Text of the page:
Erica enjoyed the process of collaboration so much she’d like to try it again. “When you work with a team it’s more powerful… You’re not just a lone wolf, you’re running with a pack and your pack gets what you’re running with.” She bonded with her pack for “Alice,” as she does with every team, and in the film it’s clear that they all went beyond the norm. “I want to give back a little artistic love to an entertainment business, the adult business, something they so deserve. We get such a bad rap and I want to be among mainstream people and sing from my heart. There’s nothing you can say to me that’s going to rock me because I’m going to be rock solid. As a spokesperson for the adult, I want to be an intelligent woman who makes erotic art, it’s not just typical.” From the saturated color palette to the costumes and sets, erotic art is exactly what “Alice” is.

“I want women to look at it and not be repulsed by it. I want them to say, ‘A woman did this, I can get off on looking at something like that.’ I get very emotionally attached to my projects because that’s just who I am. I’m emotionally attached to everything I do and every person I come across,” Erica says. “I love the people I work with. I want to love them for that moment, for that day, for that hour; to touch somebody’s life, to make them feel good, tell them they did a good job, from lighting, to makeup, to costumes, to my actors, to everybody.”

Erica’s career has involved lots of collaboration since she helped Clive start the Barely Legal series. On “Hardcore Circus,” even though she directed alone, she worked with friends. “It was actually a dream that I had,” she says. Around that time she did a gay parade float with her friend, the late Blue Iris, a Howard Stern’s Wack Packer and granny porn performer whose son has AIDS (the float raised money for AIDS patients.) After Erica described her dream, Blue Iris took part in making it a film. “We had a couple of meetings with my stylist and a couple of people, the writers, and we made it happen. We did it in November in my backyard – all that’s shot in my backyard – and it was erected in two days, we put it together in two days and shot it in three. All those wonderful cast members came together like magic. Everybody got it. Somebody looked at it and said it’s a Fellini type of movie, Fellini and Tim Burton meets Cirque du Soleil and John Waters… meets Erica McLean. With Alice it’s kind of the same way, modern day artists meeting and painting another picture.” If you’re into creatively erotic films, “Hardcore Circus” and “Alice” can’t be missed.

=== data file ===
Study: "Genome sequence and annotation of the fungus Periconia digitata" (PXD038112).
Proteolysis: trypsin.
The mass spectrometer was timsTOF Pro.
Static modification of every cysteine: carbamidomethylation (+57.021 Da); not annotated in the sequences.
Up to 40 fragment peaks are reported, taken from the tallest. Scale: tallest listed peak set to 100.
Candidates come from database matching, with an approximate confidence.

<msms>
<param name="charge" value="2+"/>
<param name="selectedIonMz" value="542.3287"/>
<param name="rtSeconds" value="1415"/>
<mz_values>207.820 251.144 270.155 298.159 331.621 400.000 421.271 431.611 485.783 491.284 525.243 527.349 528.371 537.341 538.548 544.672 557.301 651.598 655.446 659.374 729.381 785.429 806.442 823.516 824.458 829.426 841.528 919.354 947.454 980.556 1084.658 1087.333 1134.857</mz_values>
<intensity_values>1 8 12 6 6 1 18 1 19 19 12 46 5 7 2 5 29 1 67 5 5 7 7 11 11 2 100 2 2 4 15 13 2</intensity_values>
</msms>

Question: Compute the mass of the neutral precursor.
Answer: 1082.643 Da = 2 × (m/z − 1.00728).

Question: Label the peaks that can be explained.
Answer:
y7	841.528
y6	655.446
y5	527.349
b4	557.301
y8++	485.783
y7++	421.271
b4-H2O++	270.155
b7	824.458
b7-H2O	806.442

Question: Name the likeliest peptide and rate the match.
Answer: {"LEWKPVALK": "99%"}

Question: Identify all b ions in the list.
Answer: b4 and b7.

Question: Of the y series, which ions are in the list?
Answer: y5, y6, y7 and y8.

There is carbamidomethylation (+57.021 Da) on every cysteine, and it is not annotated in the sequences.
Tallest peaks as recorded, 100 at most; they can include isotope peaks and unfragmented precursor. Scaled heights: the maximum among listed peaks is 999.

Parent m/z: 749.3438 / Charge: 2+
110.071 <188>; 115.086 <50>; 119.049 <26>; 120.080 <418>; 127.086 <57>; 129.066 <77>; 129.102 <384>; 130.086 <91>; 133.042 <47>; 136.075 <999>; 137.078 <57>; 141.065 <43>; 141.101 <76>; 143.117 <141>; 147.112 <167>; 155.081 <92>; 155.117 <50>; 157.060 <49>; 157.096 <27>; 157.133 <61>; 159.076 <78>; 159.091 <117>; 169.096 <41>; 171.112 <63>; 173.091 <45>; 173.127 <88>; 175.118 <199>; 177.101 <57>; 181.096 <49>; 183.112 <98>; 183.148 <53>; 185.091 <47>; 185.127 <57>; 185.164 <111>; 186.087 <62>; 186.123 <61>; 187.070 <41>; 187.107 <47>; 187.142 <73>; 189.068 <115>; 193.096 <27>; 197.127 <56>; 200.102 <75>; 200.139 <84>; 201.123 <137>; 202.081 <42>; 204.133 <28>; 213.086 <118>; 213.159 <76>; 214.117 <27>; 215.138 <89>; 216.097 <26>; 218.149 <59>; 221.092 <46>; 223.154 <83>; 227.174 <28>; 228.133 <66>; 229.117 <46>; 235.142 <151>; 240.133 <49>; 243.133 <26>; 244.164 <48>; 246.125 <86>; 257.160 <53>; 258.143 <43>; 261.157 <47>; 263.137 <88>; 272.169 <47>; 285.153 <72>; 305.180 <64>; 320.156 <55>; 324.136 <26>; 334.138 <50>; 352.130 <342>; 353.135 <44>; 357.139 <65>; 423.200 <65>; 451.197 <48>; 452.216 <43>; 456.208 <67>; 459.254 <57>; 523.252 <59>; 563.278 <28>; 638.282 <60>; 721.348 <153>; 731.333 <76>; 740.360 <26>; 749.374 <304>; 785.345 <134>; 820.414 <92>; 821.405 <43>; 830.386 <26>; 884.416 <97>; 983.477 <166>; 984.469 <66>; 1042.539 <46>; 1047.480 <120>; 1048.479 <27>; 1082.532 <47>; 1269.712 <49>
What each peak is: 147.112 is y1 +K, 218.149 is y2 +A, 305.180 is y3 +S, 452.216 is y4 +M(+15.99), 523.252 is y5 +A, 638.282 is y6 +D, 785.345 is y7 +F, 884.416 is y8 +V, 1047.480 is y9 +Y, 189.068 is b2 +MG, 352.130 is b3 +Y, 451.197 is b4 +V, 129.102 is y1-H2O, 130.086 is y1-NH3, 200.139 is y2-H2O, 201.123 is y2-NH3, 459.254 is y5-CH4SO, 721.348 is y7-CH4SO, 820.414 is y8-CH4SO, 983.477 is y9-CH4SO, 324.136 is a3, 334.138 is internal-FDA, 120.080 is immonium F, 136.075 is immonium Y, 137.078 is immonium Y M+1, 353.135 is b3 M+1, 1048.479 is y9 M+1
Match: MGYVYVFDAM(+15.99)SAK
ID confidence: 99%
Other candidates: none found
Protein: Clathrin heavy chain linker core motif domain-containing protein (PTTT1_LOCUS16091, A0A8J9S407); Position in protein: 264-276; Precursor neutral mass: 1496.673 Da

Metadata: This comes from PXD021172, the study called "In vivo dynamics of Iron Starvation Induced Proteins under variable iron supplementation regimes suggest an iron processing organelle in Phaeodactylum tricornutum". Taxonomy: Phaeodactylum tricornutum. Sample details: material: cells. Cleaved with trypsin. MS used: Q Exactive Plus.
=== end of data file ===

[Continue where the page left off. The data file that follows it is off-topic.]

“The beauty is when people get that it is abstract and the sex scenes are good. That really is one of the major things in itself. It’s important for me to relate that to my audience, for the fans of all the stars who see it to say that was a great scene that Sunny did with Otto Bauer, or that she and Evan did, and both of their fan bases go ‘Wow, that’s an amazing scene, an award winning scene,'” Erica says. “It got a really good rating in AVN, it got four and a half stars, so that’s pretty good.”

With years on Barely Legal and two excellent independent films, Erica stands a great chance of building her own legend. “I had another amazing, vivid dream just the other night that I want to bring to life. I’m hoping that I establish myself as a woman in this industry so that when I say to somebody that I have this vision I want to bring to life, they go ‘OK, it’s Erica McLean, let’s give her carte blanche and let’s let her go. Let’s see her bring this to life now.'”

Erica is filled with ideas and plans that extend beyond films, including setting up foundations in memory of her husband and of Blue Iris, to benefit those living with cancer and with AIDS around the world. “I wish I would have gone on that cruise with my husband instead of taking him every day to the clinic, because those moments you spend with people that are ill are so important. Maybe through my imagery, any proceeds that I get, I can set up a foundation with all my films to make a mark in the world. Not only with my erotic art… There’s something more than my love and my passion for my filmmaking: my passion for people, for mankind in this world that so desperately needs it.”